I know that Methane has been detected on Mars, however there seems to be a lack of specific information about the location and concentration of the Methane. Would it be possible to pinpoint the source of the Methane with current technology (E.G. Mass Spectrometers) or is it spread enough by Martian winds to not be detectable in any specified above-average concentration? Do we simply not have the coverage using the rover? What would be an example of a previous mission where we found an unexpected gas - has there been one and what did we do?
5-hour mark update:
I have since done more research and have found the following information regarding the sample analysis on Mars I have yet to analyze the sources provided on the page, but I am in the process of reading into each of the listed sources. Attached below is a Mass Spectrometer reading of the methane found on mars from 2012 to 2014: (the Mass Spectrometer did not measured a single molecule of methane, the reported readings are from TSL, a laser Spectrometer, not a mass spectrometer)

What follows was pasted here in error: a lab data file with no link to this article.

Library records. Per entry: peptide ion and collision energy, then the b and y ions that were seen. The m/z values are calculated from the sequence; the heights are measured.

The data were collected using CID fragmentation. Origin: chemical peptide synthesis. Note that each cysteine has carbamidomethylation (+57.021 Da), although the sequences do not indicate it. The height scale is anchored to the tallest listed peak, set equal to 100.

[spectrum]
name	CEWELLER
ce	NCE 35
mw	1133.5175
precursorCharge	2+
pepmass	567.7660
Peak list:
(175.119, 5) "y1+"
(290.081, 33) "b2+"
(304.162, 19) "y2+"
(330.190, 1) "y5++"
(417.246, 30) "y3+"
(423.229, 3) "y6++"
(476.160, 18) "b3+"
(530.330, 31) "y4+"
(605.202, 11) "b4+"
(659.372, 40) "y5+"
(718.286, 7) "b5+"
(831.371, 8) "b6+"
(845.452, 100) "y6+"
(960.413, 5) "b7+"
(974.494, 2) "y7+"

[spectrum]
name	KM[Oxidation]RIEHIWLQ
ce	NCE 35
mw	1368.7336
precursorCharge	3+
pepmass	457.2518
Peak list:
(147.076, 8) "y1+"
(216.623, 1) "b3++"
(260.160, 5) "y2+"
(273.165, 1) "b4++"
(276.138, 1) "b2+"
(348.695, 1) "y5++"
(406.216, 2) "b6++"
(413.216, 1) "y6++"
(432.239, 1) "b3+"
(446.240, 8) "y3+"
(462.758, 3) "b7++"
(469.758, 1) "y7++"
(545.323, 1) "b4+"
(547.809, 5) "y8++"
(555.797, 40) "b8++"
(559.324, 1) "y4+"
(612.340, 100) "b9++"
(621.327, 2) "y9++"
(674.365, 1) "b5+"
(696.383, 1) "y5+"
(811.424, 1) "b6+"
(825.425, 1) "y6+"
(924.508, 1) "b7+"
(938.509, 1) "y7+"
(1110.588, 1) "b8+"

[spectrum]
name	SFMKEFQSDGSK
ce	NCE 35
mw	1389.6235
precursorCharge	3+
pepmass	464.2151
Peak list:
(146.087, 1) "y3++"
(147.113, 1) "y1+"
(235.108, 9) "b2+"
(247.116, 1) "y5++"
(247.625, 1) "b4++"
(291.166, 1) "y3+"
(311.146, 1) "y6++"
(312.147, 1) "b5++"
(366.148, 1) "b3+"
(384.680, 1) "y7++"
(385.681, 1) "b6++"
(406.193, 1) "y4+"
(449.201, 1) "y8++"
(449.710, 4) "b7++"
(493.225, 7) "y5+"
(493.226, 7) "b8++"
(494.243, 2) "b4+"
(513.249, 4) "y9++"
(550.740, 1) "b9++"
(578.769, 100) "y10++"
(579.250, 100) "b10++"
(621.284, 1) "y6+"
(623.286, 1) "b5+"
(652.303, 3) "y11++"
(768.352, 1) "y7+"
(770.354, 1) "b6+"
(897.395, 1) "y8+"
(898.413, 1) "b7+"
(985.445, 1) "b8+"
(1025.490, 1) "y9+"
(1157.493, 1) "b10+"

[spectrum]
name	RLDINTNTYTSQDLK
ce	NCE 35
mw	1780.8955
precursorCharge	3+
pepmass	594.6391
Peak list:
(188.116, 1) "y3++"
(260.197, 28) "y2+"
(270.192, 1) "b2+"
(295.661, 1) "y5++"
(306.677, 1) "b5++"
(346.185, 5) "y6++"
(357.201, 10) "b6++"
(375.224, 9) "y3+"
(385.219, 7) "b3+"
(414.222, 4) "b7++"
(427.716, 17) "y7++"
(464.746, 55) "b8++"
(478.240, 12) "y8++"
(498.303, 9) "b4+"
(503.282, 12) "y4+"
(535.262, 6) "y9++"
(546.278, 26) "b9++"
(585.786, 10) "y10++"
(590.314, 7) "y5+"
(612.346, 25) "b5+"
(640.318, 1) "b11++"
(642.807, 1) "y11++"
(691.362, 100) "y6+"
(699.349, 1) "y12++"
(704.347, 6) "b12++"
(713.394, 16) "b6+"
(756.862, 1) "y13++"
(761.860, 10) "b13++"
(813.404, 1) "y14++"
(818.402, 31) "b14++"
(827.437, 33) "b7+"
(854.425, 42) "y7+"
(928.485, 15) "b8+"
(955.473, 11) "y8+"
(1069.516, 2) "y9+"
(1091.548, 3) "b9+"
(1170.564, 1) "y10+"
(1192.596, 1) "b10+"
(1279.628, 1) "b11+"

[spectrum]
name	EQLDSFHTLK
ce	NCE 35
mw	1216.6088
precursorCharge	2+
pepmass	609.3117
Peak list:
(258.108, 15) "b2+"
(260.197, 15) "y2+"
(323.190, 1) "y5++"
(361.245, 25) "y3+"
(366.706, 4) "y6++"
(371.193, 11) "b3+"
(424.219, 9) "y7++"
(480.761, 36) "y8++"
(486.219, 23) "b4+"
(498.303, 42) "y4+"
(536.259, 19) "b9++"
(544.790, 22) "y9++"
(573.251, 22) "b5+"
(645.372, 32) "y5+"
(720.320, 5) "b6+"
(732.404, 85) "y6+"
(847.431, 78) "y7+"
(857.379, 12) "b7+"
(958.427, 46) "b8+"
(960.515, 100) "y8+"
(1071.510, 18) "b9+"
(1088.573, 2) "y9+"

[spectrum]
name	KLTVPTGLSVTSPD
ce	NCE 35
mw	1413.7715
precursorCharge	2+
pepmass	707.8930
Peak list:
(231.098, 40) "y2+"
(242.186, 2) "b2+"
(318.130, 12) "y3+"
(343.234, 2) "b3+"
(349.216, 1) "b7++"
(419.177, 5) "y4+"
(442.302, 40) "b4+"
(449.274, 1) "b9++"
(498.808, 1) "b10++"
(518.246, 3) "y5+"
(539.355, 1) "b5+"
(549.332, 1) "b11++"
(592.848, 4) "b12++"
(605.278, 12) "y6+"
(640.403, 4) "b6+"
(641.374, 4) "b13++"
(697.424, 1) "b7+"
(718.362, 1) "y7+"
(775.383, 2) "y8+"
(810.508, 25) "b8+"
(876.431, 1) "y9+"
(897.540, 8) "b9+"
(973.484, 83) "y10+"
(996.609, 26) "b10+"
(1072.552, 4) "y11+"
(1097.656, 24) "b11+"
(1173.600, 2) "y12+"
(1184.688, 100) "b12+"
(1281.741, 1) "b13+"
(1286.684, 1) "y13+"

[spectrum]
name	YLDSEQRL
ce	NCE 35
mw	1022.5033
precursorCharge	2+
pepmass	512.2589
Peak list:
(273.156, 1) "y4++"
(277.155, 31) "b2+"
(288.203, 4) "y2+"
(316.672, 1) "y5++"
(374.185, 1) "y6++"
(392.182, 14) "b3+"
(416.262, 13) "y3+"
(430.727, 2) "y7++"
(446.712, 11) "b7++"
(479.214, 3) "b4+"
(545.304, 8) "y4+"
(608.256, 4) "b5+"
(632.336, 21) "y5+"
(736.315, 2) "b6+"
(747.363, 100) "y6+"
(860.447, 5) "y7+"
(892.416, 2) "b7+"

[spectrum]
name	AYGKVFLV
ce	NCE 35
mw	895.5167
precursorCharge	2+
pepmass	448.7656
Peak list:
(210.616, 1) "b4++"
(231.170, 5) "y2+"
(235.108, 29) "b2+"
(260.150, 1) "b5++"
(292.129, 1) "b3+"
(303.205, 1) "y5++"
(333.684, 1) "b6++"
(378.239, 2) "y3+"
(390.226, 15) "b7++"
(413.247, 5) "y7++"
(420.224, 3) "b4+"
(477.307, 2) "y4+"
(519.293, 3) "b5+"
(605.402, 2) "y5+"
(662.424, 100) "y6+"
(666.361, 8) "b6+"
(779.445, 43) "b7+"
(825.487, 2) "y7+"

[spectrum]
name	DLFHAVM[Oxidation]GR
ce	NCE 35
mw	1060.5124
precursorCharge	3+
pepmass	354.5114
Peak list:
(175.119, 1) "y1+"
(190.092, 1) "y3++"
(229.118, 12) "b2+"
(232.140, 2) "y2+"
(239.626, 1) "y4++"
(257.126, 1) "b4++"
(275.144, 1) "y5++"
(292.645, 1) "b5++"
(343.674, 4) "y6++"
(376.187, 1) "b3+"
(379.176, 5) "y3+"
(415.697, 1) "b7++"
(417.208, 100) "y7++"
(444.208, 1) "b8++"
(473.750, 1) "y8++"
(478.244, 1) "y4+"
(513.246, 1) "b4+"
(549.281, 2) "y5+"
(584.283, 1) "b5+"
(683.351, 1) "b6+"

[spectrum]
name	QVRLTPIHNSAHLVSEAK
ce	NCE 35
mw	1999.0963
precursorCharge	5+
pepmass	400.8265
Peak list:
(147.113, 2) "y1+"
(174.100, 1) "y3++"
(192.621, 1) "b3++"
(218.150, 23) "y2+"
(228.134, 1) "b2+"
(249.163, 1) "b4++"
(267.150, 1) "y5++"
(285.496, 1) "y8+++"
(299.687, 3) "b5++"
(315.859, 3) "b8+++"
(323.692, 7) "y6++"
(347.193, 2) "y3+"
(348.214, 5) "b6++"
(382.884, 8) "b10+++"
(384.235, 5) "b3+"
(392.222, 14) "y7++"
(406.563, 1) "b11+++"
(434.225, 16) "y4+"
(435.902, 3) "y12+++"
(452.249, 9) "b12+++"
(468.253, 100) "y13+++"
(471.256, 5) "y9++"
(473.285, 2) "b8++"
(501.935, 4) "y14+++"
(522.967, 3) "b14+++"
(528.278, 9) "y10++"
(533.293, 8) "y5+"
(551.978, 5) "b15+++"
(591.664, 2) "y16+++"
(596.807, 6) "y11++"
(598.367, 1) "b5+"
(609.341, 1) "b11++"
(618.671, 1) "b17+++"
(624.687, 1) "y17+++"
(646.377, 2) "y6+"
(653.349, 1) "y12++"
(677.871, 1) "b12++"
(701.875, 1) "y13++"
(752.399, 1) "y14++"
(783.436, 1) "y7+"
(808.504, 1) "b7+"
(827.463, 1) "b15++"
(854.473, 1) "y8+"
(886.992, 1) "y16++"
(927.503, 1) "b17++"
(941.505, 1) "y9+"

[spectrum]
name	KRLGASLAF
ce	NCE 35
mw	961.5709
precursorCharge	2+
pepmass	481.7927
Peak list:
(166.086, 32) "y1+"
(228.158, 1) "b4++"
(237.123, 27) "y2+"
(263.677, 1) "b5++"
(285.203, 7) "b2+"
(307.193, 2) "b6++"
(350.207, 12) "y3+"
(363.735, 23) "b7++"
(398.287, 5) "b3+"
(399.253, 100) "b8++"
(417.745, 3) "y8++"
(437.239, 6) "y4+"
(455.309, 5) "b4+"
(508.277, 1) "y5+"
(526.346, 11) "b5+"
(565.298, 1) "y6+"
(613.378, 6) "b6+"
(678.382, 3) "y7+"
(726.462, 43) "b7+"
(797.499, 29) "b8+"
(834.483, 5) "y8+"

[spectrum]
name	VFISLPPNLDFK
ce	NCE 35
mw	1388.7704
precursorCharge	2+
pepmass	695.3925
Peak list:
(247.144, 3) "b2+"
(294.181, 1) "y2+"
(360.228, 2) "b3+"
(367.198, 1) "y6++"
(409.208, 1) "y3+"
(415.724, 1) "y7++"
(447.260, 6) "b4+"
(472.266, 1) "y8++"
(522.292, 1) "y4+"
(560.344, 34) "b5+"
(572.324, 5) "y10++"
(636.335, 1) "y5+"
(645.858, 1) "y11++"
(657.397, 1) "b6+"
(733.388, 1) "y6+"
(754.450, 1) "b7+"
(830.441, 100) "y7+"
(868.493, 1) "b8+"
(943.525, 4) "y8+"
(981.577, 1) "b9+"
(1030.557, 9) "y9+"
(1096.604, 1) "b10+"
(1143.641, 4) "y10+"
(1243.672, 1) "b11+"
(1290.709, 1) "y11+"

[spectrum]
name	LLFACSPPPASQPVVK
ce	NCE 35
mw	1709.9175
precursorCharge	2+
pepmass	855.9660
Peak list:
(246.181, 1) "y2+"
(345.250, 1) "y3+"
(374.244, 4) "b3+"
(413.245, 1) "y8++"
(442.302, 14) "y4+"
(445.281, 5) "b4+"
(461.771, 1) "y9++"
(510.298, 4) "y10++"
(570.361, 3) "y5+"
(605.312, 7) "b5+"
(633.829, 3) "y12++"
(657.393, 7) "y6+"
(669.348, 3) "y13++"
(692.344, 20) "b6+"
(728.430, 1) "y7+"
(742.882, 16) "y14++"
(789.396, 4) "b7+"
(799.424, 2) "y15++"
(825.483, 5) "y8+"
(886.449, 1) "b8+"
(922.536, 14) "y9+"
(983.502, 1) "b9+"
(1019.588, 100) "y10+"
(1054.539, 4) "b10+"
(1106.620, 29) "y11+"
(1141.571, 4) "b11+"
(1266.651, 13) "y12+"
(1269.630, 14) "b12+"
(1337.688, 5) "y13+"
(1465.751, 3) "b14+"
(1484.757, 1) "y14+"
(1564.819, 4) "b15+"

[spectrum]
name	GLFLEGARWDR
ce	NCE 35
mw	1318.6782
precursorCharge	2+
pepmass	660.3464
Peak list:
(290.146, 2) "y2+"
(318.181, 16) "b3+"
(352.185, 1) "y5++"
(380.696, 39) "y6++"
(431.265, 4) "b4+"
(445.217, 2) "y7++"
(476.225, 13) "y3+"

Something that is notably lacking is
the positions of the measurements as far as I could tell (I could be entirely wrong because my understanding of this graph is low) "Sol" (the number of days elapsed on Mars) can be used to estimate position (does anyone have this conversion of the graph?). Is there a utility that tracks Curiosity online in terms of "Sol" instead of days or an easy equation and resource that paths in days? I'm sure it's just a ratio. However, I also found this picture on the same page, stating the "theories for the Methane" but not actual scientific evidence.
Once again, still verifying sources, but this may jumpstart the answers. Please be harsh on correcting me if I use invalid diction or anything that is not relevant/scientifically accurate. I'm trying to learn as much as I can, and will take offense to nothing.